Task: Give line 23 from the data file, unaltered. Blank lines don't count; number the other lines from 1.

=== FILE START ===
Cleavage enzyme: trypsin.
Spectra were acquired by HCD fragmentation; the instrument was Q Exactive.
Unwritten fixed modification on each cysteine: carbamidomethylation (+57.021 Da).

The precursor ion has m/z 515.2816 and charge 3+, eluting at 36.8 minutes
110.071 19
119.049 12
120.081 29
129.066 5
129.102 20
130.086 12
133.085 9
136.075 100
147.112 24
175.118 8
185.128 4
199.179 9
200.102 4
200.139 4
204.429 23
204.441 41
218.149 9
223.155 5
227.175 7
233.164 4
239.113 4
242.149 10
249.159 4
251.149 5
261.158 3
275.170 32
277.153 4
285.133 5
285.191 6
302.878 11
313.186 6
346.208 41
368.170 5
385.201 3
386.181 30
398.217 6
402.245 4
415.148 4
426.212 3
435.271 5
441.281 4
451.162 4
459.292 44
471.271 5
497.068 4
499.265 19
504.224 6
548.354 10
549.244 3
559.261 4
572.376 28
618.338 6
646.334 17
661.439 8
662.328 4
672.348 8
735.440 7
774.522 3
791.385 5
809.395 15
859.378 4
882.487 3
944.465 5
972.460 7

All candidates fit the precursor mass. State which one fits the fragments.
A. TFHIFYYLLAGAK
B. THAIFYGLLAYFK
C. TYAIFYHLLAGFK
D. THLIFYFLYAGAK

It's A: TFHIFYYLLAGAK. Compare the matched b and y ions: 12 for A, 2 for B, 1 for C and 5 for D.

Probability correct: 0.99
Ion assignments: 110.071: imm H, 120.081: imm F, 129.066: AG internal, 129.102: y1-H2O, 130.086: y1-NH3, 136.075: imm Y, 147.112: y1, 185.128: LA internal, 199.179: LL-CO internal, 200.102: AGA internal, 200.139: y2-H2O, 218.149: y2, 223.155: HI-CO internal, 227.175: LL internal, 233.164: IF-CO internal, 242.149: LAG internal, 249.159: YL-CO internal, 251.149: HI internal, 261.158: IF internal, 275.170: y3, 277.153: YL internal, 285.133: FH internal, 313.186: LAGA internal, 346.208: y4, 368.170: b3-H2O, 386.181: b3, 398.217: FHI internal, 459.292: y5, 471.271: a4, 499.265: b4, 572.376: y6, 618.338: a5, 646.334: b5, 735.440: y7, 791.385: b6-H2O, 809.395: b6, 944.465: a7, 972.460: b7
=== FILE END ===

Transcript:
227.175 7